Despite the availability of mineral occurrence data, there has not been any meaningful effort in diversifying from copper to other minerals. Additionally there has been no deliberate policy to promote value addition industries in the mining sector which has led to colossal loss of revenue and lack of creation of job opportunities.
In order to enhance the development of the mining sector the PF government shall:
- Diversify mining minerals from base metals (e.g. Copper) to other minerals such as Industrial and energy minerals;
- Rump up copper production to 2 million tons per annum by the year 2017;
- Review the mining policy framework so as to bring about stability in the sector;
- Review the legislative framework in order to restore confidence in the sector by mining investors;
- Establish micro credit financing for small scale mining;
- Establish a centre for the marketing of minerals from small scale mines so as to assist small scale miners realise value for their products;
- Promote investment in the exploitation of other minerals other than copper;
- Promote investment in value addition industries in the mining sector by providing incentives;
- Review the regulatory framework for mining rights with a view to extending the period of validity of mining permits;
- Provide incentives to encourage the adoption of environmentally sustainable mining technologies incorporating energy saving, reduction of health hazards, pollution control and safe disposal of waste;
- Promote ownership of large-scale mines by indigenous Zambians; and
- Increase the contribution of the mining industry to governments’ revenue base in line with trends and best practice in the mining sector emerging markets.”
This manifesto led to the enactment of the Mines and Minerals Development Act No. 11 of 2015 (amended 2016 ). However, despite these legislative interventions, the PF Government has continued to make a major political issue of who benefits from Zambia’s natural resources, and who should shoulder the blame for the clear absence of any distribution of those benefits to ordinary Zambians.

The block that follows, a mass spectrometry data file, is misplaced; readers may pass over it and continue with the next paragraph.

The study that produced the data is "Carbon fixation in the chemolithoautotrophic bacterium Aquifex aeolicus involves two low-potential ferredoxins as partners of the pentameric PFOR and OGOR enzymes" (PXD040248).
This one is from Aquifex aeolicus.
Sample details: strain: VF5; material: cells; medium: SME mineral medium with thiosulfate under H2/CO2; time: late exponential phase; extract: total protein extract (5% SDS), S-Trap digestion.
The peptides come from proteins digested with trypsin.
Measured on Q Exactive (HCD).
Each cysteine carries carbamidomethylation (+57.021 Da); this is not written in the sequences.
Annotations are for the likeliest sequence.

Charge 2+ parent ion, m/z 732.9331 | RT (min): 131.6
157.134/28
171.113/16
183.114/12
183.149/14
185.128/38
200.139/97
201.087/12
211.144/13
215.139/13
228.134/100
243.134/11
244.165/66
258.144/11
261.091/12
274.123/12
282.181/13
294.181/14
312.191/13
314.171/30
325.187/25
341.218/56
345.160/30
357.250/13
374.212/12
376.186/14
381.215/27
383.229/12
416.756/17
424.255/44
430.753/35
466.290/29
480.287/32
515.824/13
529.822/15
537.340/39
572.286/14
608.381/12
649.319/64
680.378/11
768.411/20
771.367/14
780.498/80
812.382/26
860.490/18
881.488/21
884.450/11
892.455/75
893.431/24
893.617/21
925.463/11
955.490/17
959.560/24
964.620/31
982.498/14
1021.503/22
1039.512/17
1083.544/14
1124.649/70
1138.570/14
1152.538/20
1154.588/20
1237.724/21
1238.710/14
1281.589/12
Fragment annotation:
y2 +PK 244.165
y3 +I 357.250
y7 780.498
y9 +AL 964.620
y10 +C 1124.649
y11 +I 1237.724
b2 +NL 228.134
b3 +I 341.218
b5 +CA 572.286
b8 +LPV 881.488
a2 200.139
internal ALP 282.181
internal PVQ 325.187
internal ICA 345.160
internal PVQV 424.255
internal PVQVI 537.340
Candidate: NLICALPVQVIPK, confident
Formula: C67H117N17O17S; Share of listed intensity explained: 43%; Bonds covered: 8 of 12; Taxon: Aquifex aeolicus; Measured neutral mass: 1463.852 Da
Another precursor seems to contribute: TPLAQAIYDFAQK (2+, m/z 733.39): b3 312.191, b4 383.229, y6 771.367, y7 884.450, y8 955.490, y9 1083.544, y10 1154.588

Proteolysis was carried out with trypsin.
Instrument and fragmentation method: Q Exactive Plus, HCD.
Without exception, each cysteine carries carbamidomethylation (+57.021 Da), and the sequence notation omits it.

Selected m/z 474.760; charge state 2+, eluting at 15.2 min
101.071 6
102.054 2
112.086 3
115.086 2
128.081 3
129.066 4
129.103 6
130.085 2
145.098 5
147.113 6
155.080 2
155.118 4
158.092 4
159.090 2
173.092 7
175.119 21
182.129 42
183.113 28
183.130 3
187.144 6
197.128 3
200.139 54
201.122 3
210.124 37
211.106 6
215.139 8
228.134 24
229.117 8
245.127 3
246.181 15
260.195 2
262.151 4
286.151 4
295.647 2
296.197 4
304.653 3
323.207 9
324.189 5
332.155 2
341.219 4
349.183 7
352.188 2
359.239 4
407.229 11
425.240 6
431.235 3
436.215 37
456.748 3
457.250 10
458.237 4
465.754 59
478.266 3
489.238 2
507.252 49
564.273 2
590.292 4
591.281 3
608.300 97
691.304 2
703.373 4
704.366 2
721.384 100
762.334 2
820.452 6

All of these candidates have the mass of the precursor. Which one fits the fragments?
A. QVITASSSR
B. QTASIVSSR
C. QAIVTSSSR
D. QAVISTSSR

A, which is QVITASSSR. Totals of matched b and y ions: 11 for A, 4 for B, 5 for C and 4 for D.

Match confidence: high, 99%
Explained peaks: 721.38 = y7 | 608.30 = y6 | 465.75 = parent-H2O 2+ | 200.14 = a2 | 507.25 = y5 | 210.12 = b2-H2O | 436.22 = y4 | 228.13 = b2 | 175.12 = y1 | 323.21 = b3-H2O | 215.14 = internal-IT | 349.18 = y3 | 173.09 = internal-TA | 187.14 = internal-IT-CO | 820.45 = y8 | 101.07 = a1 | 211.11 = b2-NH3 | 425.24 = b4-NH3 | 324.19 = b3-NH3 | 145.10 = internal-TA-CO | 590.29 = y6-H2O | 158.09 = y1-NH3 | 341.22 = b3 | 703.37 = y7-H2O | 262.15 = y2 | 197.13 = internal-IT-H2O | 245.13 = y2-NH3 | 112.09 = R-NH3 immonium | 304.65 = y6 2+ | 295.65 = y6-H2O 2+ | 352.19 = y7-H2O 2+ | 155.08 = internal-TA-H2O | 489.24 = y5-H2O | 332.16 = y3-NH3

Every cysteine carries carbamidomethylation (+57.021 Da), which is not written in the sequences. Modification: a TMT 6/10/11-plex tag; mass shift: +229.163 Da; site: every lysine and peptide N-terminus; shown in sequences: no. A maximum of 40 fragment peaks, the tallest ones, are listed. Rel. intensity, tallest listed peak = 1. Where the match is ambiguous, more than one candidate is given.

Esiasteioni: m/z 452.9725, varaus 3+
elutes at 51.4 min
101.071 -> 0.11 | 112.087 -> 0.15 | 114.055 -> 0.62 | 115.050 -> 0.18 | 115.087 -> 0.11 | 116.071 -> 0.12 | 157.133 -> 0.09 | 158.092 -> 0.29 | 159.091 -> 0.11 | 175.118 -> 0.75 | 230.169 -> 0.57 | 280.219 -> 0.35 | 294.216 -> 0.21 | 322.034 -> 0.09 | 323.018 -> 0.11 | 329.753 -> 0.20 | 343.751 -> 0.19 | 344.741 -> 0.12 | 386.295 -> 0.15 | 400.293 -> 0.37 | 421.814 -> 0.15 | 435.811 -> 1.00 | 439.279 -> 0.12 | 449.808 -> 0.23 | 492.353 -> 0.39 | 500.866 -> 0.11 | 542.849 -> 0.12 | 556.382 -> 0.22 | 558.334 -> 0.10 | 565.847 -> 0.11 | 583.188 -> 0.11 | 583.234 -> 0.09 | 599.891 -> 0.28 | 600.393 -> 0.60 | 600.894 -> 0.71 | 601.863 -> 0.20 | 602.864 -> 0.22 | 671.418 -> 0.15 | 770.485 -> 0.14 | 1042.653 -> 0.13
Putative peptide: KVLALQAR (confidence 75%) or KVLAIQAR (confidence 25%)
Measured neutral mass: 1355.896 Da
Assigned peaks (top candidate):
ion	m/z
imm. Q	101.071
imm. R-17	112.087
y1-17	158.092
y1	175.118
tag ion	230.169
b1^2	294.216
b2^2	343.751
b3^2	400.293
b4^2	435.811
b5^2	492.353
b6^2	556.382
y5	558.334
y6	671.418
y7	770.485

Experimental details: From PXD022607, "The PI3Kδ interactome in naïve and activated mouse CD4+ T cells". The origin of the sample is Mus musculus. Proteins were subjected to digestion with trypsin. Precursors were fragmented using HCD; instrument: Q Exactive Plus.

AN INSATIABLE APPETITE FOR LIQUIDATIONS AND TAKEOVERS?
It has been suggested that the current Zambian government has a tendency towards the nationalisation of private businesses – via liquidation, compulsory acquisition and takeovers – since it first assumed office in 2011. Two examples are discussed here:
LAP GREEN (2011)
In 2010, then-President Rupiah Banda sold 75% of Zambia’s telecommunications authority – Zamtel – to a Libiyan company, Lap Green Networks. Almost immediately on assuming power, President Michael Sata instituted an inquiry into the sale, which claimed to have found serious irregularities, including bribery. The PF government then used the findings of that inquiry (and the provisions of the Lands Acquisition Act, Chapter 189 of the Laws of Zambia) to re-assume control of Zamtel – without compensation – claiming that the corruption allegations meant that the deal had disadvantaged Zambians. Close to a decade later, the consequences of that rash action are becoming clear: